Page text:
I step onto the balcony – the “deck” – before dawn, a cup of coffee in my hand. It is not unusual to smell smoke on the air here, but the campfire-like whiff I first detected through the open living-room window seems closer, more urgent, than usual. Could a forest fire be raging its way up the hill? (It would be more of a subdivision fire, I suppose.) I stand on the balcony sniffing at the wind and scanning the darkness for flames, but, after the first few seconds, I can no longer recapture the scent, and the darkness is broken only by porch lights on the hill side below and tiny headlights blinking through the trees all the way down on Route 93. The rising sun is just hitting the clouds above me, and they glow faintly, marshmallow-like in color and texture, more the idea of clouds than the real thing. From a neighbor’s yard comes the staccato build, climax and repeat of a sprinkler.
There is a Safeway here, just as there was one in Baltimore. (I hear they have them all over.) But this Missoula one has achieved the upscale, country-store aesthetic that the one in Baltimore only gestures at: the faux hardwood floors and sleek service counters are the same, but the Missoula Safeway is smaller, the aisles are narrower, and the shelves of wine next to the display of summer sausage and gourmet cold-cuts just make me want to spend money. They’re ready to take my money, too: there is a Starbuck’s kiosk with cafe seating; there are extensive prepared-foods displays (including “China Express,” offering chow mein, pot stickers and egg rolls); and of course there is all that beer and wine. But we are on a budget and must answer to our spreadsheet, so none of that for us.
Well, maybe just a little.
At a rough estimate, I’d say that the Missoula Safeway is about a third the size of the Baltimore Safeway. Maybe half. Let’s say half. This will be useful for comparison’s sake, for the sake of what the comparison can tell us about the differences between Baltimore and Missoula. For instance, in a store half the size of the one in Baltimore, we find approximately the same amount of produce but less than a third of an aisle of chips, pretzels, popcorn, etc. (with the aisles being shorter here, anyway). The meat department looks about the same size here as in Baltimore, if you take away the big floor bins that the Baltimore store has. The soda display stretches about the length of an aisle, not the whole length, the last tenth of the aisle given over to those pretend-it’s-not-soda “juices” and “sport drinks” and that sort of thing. Definitely a smaller overall proportion than in Baltimore. For what it’s worth.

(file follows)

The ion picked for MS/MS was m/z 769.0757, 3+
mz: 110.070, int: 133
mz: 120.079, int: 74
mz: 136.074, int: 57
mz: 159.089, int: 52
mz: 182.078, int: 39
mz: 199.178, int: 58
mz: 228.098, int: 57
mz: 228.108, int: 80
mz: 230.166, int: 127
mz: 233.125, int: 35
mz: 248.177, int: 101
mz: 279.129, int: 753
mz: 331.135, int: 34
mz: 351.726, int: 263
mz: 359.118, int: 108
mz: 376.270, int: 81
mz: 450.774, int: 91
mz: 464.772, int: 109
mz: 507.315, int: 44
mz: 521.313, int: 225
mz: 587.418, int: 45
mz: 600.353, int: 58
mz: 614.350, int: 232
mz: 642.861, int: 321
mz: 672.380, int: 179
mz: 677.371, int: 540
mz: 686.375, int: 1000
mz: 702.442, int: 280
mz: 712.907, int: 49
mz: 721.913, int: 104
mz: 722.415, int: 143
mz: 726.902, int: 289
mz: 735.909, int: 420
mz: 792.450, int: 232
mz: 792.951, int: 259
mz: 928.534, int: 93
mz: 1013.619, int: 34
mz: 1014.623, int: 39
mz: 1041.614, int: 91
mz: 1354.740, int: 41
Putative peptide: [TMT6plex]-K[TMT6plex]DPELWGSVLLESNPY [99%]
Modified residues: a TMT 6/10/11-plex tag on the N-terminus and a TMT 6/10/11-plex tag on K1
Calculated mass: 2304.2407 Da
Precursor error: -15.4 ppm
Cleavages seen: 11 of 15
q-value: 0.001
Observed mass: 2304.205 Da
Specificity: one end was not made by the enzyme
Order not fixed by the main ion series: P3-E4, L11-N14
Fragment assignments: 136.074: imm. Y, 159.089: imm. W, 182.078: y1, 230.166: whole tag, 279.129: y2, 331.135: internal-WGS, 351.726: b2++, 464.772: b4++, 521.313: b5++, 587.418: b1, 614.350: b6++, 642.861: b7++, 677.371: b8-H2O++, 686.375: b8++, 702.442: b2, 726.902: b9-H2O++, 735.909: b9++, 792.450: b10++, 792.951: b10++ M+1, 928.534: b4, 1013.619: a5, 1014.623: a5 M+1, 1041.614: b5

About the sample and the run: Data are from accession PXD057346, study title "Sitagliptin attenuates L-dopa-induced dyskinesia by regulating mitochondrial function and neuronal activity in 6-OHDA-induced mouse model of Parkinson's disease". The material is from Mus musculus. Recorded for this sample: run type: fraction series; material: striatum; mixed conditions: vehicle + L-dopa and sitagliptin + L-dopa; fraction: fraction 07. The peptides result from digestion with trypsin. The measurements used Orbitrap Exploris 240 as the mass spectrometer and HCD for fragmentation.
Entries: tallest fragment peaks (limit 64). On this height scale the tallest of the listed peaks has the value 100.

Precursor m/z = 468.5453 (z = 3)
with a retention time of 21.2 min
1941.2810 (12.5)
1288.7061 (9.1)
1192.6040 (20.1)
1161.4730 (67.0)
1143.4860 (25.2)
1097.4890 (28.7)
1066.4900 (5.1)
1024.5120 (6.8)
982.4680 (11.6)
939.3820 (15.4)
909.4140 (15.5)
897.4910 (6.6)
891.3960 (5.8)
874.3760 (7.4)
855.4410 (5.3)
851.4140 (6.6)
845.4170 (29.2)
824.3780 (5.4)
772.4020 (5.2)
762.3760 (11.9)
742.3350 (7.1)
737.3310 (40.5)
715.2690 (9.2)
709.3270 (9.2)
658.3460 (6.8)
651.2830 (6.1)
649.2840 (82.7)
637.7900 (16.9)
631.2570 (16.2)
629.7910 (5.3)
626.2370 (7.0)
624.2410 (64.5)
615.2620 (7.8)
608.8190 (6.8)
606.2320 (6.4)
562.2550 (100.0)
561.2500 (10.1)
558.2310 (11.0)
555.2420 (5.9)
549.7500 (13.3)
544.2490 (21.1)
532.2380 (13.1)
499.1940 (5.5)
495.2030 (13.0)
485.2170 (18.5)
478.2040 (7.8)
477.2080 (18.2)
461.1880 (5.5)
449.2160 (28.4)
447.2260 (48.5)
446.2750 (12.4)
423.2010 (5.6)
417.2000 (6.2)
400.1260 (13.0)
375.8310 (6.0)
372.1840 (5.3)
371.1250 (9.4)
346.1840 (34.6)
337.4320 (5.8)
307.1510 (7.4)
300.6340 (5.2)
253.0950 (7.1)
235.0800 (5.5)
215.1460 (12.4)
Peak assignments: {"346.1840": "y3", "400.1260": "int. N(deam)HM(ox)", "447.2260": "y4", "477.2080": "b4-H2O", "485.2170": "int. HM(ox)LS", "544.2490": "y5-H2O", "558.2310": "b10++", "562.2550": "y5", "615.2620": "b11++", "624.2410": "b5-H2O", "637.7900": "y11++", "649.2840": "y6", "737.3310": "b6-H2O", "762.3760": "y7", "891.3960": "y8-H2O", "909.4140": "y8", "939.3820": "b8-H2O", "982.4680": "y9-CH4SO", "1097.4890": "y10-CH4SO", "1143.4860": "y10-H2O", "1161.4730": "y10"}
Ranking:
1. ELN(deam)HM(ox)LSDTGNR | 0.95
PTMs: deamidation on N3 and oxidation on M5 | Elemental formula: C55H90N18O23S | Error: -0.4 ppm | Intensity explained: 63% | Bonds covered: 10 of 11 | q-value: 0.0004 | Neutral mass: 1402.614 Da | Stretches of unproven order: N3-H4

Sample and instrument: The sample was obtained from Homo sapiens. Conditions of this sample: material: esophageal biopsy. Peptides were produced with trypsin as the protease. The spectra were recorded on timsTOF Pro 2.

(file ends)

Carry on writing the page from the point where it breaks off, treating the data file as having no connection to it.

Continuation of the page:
Noted in passing: “Frosty Paws Dog Ice Cream Treat,” $4.19, in a special cooler in the pet-supplies aisle. Also, the floral department is called “Poetry in Bloom.” (I can’t remember if the one in Baltimore has a name.)
Most of the checkstand clerks and baggers and self-stockers here in Missoula are either in or were just in high school, maybe college, which just feels right, somehow. It also feels as if they actually mean it when they ask if you are finding everything you need. To my recollection, only people wearing ties ever ask you that in the Baltimore Safeway, but here the squeaky-voiced teenager in the apron balancing an arm load of canned tomatoes does it, too. He understands that it’s for the team, and who doesn’t want to help out the team? (The checkstand clerks also ask, for that matter, only in the past tense: “did you find everything okay?” What will they do if you say “no”? Send someone to look for it?)
On a Sunday afternoon, we park on the university campus and walk across the Clark Fork River on one of the foot bridges to Wow, a “wingery” and micro-brew pub plying the student trade. Across the river, we watch two cops approach two sunbathing women in a pincers-style “contact and cover” formation. They all talk briefly. The women remain sitting on their blanket. The cops leave, having determined whether or not the women have a thing for uniforms.
As we stroll back across the foot bridge, we are treated to the gentle singing of the hobos from their camp on the river bank.
Labor Day, and A. and I have driven to Jerry Johnson Hot Springs, an hour and a half along a winding two-lane blacktop through fir forests, just over the Idaho border into Pacific Time. We are sitting in a soaking pool, leaning back, looking at the tops of the tall cedars waving gently against the sky, listening to the serenade of the angry red squirrels, the water in the main creek burbling loudly away on its thousand-year rock-smoothing mission, and I’m thinking, one day I’ll get used to this?
I must say that doesn’t feel likely.